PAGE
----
It's finally here. David Cronenberg's 1979 film The Brood is one of the best films in
this director's filmography, easily his first mature and polished work
following Shivers (1975) and Rabid (1977). The
Brood is one of Mr. Cronenberg's most accomplished works, a film that he
has reportedly described as his version of Kramer
vs. Kramer (1979) following an acrimonious (to say the least) divorce. In the United States, The Brood has never really been represented well on home video,
certainly not given the respect it deserves while other far lesser films have
been lavished with extensive special editions in multiple DVD and Blu-ray outings. The incomparable Oliver Reed stars as Hal
Raglan, a psychiatrist and Head of the Somafree Institute of Psychoplasmics, which
is a new method of treating patients by getting them to sublimate their
repressed emotions through physiological
alterations to their bodies (one character has growths all over his body which
is the rage he suppressed against his father).
One of his patients, Nola Carveth (Samantha Eggar), is in the midst of a
custody battle with her husband Frank Carveth (Art Hindle) over their daughter
Candy (Cindy Hinds) who only recently showed signs of domestic abuse. Frank believes that Nola beat Candy during her
weekend visits with mom at the institute which Frank is not privy to. Unbeknownst to Frank, Raglan has Nola in deep
therapy, and her bouts of rage concerning the abuse she suffered at the hands
of her own mother cause her to give birth to asexual children who attack the
people she wills them to kill. In a
shocking scene, Nola wills her brood (hence the title) to attack Candy's
kindergarten teacher after finding out that she babysat Candy and assuming she
had an affair with Frank. We come to
learn that Nola was abused by her mother Juliana, which explains why the brood
attacks her - tragically, Candy is a witness to this. Ms. Hinds, who also appeared in Mr.
Cronenberg's The Dead Zone (1983), portrays
Candy as an almost emotionless girl who is trying to understand and take in
everything that she sees, both the good and the bad. All of the anger and resentment that Nola
feels culminates in a rather violent ending which pits Raglan against the brood
as he struggles to save Candy. The
ending has been deemed depressing, but it successfully sends the message that
children are affected by divorce in more ways than one.
The film does an expert job of presenting a believable
cast of characters who are at odds with one another. The subject matter is not pleasant, but then
again neither are divorces. One can only
imagine the acrimony the director experienced with his own wife as he
sublimated his own anger of trying to gain custody of his daughter into this
film. This was also the first time that
Mr. Cronenberg got truly A-list actors.
Seeing Oliver Reed and Samantha Eggar made me wish that they shared more
screen time together as they are both excellent in their respective roles. They had previously shared the screen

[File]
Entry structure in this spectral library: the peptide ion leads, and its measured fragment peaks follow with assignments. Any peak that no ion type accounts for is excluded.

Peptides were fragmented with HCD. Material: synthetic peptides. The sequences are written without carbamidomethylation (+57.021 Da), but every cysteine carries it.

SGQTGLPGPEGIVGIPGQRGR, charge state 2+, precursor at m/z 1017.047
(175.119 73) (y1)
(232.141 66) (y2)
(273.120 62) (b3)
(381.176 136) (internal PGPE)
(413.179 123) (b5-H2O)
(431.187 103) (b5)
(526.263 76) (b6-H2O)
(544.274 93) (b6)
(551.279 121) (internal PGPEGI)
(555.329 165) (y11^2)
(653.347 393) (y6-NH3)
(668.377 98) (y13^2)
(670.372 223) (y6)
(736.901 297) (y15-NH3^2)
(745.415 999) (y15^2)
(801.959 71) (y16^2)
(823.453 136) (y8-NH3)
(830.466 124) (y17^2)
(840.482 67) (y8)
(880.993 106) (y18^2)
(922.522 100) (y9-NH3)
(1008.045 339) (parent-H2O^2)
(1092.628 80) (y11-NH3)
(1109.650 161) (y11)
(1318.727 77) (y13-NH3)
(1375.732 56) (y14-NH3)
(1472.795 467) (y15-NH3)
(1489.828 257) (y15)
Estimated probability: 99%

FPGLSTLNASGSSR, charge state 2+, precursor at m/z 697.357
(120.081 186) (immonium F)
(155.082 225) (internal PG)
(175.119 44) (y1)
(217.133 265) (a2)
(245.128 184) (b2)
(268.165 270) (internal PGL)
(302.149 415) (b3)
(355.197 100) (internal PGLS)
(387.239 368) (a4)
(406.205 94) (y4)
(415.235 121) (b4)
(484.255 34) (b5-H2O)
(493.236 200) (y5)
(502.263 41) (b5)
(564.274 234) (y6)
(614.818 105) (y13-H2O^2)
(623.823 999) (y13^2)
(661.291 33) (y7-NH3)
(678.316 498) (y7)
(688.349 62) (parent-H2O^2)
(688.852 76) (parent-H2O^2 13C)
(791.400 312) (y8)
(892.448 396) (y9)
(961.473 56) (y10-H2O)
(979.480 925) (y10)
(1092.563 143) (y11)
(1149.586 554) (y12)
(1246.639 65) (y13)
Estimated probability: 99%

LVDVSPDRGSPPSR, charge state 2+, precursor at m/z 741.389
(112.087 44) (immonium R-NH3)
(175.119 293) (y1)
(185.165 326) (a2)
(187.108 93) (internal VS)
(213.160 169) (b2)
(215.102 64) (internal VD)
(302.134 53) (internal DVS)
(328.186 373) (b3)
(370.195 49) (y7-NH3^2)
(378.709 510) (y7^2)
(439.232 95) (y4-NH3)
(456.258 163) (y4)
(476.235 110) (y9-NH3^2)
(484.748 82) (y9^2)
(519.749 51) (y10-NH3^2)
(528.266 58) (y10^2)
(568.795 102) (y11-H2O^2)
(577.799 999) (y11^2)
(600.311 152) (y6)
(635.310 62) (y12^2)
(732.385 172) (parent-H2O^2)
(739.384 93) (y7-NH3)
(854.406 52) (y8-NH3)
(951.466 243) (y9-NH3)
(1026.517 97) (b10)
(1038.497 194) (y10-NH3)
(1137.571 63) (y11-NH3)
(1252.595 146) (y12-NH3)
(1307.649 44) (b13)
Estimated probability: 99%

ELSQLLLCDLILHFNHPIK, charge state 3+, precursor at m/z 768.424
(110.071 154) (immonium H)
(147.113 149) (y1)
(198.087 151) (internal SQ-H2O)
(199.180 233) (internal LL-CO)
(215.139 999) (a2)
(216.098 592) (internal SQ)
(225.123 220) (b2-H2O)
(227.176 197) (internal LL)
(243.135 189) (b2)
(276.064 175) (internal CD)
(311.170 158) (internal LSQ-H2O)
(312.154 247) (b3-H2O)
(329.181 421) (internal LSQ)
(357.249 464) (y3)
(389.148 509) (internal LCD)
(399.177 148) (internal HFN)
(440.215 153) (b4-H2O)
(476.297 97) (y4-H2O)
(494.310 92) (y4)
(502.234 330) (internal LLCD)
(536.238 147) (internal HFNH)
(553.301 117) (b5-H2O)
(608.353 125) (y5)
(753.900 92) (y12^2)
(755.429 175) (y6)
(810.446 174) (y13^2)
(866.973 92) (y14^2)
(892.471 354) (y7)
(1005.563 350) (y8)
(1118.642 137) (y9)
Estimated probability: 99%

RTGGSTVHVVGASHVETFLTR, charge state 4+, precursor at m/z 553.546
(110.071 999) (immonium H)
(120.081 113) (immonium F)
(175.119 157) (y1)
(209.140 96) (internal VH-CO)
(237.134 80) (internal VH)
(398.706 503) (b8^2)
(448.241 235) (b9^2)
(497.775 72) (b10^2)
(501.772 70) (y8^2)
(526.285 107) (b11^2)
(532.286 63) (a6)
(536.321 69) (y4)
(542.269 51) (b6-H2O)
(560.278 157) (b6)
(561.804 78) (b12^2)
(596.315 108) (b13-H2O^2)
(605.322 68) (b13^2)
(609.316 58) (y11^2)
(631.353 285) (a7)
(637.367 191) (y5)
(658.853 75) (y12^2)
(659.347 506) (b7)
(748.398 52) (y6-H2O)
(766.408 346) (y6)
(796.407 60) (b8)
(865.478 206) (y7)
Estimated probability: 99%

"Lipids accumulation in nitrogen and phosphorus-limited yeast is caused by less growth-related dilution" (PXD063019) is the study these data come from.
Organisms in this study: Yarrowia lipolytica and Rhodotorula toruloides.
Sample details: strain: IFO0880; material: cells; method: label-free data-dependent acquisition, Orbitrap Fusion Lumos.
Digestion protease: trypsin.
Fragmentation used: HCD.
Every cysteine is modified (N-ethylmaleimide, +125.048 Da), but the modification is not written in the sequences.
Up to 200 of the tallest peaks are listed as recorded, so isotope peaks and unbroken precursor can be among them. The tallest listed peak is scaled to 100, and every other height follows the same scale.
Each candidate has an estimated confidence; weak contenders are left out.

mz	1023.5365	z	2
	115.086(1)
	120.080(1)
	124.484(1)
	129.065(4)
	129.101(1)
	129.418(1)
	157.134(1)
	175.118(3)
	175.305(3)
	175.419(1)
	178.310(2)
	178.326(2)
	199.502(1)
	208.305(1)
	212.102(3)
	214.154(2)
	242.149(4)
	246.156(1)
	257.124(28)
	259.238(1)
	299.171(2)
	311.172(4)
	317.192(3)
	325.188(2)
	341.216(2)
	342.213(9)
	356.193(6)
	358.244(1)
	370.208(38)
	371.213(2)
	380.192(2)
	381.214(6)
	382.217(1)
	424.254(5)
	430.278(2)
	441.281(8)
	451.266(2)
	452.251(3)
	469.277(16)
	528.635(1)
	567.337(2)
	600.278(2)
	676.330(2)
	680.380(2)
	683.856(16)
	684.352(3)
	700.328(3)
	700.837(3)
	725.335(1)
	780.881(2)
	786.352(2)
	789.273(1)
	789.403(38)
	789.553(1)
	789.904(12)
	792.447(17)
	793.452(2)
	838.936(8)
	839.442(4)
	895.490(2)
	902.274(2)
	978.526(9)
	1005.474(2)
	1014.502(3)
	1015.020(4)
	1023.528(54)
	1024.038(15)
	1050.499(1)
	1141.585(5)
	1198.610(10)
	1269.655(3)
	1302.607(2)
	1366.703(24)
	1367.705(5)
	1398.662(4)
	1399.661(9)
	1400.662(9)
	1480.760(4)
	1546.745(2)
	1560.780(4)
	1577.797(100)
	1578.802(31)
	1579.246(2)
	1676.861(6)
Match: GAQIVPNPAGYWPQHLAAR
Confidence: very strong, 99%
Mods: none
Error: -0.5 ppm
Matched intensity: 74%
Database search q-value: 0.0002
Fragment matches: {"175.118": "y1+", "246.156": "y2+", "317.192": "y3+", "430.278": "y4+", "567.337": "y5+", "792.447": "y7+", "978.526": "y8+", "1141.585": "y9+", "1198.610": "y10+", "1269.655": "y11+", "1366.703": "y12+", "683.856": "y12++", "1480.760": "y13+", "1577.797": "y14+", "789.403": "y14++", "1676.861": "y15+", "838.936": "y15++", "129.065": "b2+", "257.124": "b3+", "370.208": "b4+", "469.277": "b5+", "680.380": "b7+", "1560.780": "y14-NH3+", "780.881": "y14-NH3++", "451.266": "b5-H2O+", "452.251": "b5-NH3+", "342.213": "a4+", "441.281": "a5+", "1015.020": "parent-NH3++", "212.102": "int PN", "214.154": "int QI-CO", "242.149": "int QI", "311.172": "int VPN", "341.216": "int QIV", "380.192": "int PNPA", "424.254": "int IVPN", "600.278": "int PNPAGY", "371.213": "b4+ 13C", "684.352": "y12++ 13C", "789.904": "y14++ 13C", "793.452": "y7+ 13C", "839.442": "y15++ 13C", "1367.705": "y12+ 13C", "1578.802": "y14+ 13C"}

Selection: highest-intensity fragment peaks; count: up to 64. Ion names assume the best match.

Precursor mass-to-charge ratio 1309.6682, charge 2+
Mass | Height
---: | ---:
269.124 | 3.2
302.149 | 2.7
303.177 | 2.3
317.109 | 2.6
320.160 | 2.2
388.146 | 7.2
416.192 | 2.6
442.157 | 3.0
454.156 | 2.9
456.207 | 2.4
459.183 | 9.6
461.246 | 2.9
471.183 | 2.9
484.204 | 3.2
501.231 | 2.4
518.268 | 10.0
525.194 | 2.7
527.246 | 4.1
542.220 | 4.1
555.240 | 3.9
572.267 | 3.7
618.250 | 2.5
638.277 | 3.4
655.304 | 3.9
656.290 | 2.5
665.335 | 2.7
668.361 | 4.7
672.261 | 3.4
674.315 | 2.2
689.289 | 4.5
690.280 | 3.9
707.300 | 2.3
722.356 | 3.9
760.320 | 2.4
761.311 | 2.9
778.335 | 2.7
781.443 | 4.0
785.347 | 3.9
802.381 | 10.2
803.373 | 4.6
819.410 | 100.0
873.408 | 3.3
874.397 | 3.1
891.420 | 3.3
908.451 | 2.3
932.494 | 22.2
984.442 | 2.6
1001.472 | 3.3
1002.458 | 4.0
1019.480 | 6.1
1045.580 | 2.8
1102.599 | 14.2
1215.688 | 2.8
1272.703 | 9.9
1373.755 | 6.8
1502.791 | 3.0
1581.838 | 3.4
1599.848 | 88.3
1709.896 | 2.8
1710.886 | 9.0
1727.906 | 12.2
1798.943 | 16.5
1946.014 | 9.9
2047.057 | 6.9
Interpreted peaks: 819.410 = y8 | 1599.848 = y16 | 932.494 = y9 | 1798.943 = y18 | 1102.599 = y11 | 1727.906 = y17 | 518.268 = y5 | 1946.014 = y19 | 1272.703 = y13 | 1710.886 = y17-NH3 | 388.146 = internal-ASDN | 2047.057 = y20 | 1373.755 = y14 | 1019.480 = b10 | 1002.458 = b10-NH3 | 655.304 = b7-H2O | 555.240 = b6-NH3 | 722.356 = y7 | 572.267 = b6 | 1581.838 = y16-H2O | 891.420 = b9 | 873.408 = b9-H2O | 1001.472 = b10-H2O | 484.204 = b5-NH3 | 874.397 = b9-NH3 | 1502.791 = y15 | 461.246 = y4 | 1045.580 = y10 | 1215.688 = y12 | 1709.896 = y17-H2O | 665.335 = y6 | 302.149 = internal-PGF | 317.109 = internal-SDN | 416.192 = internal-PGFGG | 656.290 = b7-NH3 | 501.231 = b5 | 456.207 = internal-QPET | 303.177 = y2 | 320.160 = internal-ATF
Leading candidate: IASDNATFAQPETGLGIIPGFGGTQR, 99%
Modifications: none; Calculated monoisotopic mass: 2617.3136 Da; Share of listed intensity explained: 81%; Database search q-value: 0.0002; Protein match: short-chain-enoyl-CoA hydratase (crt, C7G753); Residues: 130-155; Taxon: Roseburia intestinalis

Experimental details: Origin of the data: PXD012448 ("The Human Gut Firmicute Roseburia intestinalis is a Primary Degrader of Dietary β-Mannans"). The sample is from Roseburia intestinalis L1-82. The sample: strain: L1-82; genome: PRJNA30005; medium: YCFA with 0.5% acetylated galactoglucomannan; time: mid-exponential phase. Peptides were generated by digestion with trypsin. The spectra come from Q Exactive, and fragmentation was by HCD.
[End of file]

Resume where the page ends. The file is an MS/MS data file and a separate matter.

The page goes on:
together in The Lady in the Car with
Glasses and a Gun (1970). Here,
their dynamic is infinitely more intense.
Art Hindle is convincing as a torn father/husband trying to protect his
daughter. Genre fans will remember his
as Lynne Griffin's boyfriend in Bob Clark's Black
Christmas (1974), Dr. Howell in Invasion
of the Body Snatchers (1979), and as Dirk Winfield in Into the Fire (1988). Robert Silverman does a nice turn as Jan
Hartog. He went on to play the janitor
in Prom Night (1980) and also worked
for Mr. Cronenberg on four other films. Gary
Sheehan, who is very effective as Mike, also appeared in Rabid (1976).
Brood has gotten the
Criterion Collection treatment, which means a new and beautiful high definition
transfer. The extras are:
Pains (31:05) - a thoroughly
enjoyable look at what went on during the making of The Brood as it went into production during the late fall of
1978. Interviewed are Samantha Eggar,
Rick Baker, Joe Blasco, Mark Irwin, Pierre David, and John Board.
the Carveths (19:49) - a
cleverly-titled 2013 piece that returns Art Hindle and Cindy Hinds to the
school where the brood kidnapped Candy.
Emceed by Fangoria's former editor Chris Alexander, what is most
interesting is hearing the mention of other roles that Ms. Hinds had,
especially Deadline (1984), one of
those video nasties that was released on several video labels; she later left
acting. I would have loved to have seen
interviews with the members of the girls' gymnastics team that played the
brood, and how they felt about some of the most violent parts of the film.
Griffin (20:50) - Oliver Reed
appears on Merv Griffin's talk show along with Orson Welles and Charo of all
the Future (70:00) - this early
Cronenberg feature from 1970, which has been available on the Criterion
Collection's Dead Ringers laserdisc
and Blue Underground's Fast Company
DVD and Blu-ray, appears here in a much improved transfer. It would have been nice to also see the
inclusion of Mr. Cronenberg's Transfer
(1966), From the Drain (1967), and Stereo (1969). Hopefully, one day we will have all of his
shorts and television work in one collection.
The Early Years (13:18) - this
is a 2011 interview that the director did with Fangoria's former editor Chris
Alexander wherein he discusses how he came to be a filmmaker thanks to the
folks at Cinepix in Canada, specifically John Dunning and Andre Link.
Radio Spot for The Brood - 30 seconds
great package from Criterion!
order from Amazon.com